On the surface, the laconic, hauntingly good-looking Brandon (Michael Fassbender) seems very much together. His colleagues like and respect him, he lives in a stylish Manhattan apartment, women are easily drawn to him.

His sister Sissy (Carey Mulligan), a struggling singer, is not faring as well and lands on his doorstep because she has nowhere else to live. Starting with Brandon finding Sissy in his shower, the two begin a tense co-existence. Brandon attempts to keep his porn, rooftop trysts and hotel hookups private, but we sense Sissy is completely up to speed on his compulsion; she tries half-heartedly to curb her own partying and sleeping around.

Whereas Brandon strips any feeling from his encounters (the one exception is a colleague he courts, the ethereally pretty and warm-hearted Marianne, played by Nicole Beharie), Sissy is the opposite, fiercely clinging to whoever will buy her champagne and share her bed for a night. Sissy’s mounting desperation eventually forces Brandon to confront his self-destructive compulsion.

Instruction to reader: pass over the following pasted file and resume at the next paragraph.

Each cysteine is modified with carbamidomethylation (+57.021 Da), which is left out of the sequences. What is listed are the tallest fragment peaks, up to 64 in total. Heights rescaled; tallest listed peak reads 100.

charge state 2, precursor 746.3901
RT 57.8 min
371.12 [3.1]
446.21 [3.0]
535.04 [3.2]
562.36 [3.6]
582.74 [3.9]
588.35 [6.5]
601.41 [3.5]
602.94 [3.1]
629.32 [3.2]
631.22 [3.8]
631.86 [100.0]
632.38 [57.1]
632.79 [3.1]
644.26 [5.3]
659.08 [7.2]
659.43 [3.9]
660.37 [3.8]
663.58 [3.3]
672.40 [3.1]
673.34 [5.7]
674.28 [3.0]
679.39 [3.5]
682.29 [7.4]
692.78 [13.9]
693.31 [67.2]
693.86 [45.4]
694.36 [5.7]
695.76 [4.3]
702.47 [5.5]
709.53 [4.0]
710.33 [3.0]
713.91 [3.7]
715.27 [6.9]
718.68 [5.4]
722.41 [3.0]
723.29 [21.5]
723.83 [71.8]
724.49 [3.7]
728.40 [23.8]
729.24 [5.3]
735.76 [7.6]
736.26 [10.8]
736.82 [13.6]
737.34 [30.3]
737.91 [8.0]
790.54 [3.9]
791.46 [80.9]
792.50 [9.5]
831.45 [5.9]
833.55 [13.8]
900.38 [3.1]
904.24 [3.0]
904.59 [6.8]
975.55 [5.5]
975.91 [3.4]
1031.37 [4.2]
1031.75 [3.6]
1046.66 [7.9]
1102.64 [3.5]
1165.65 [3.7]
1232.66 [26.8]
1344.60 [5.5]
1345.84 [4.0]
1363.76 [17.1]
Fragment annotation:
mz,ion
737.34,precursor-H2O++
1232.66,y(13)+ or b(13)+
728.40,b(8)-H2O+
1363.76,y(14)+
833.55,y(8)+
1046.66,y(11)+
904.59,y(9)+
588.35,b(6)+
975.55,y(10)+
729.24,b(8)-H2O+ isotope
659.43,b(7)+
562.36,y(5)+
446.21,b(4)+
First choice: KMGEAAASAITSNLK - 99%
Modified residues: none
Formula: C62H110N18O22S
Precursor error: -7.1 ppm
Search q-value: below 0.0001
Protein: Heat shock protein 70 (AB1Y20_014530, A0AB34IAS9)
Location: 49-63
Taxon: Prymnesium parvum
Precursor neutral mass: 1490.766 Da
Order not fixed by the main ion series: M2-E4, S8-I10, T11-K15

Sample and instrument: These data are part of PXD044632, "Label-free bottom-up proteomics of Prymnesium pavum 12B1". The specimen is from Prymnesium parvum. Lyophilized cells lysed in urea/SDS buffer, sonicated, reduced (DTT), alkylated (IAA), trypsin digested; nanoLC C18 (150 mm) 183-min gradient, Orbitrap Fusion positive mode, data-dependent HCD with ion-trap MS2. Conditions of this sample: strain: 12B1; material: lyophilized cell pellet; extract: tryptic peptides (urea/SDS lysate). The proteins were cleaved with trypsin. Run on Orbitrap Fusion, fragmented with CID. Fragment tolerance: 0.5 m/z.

With muted emotion and spare dialogue, McQueen, who wrote the screenplay with Abi Morgan, implies more than he tells but we know with certainty that Brandon and Sissy’s history is rooted in pain and deep dysfunction. The scene in which Brandon and his boss (James Badge Dale) come to hear Sissy sing at a club – she performs a wrenchingly sad version of “New York, New York” – flawlessly conveys their baggage and buried guilt.

McQueen, an acclaimed artist and director of 2008’s prize-winning “Hunger,” which also starred Fassbender, heightens the mood of numb despair by using long takes, cool tones and stark lighting. Toward the end, in bed with two women, Brandon’s anguished face tinged with yellow brings to mind a tortured figure in a Hieronymus Bosch painting, expunging any hint of sexiness or erotic allure.

Nicole Beharie and Michael Fassbender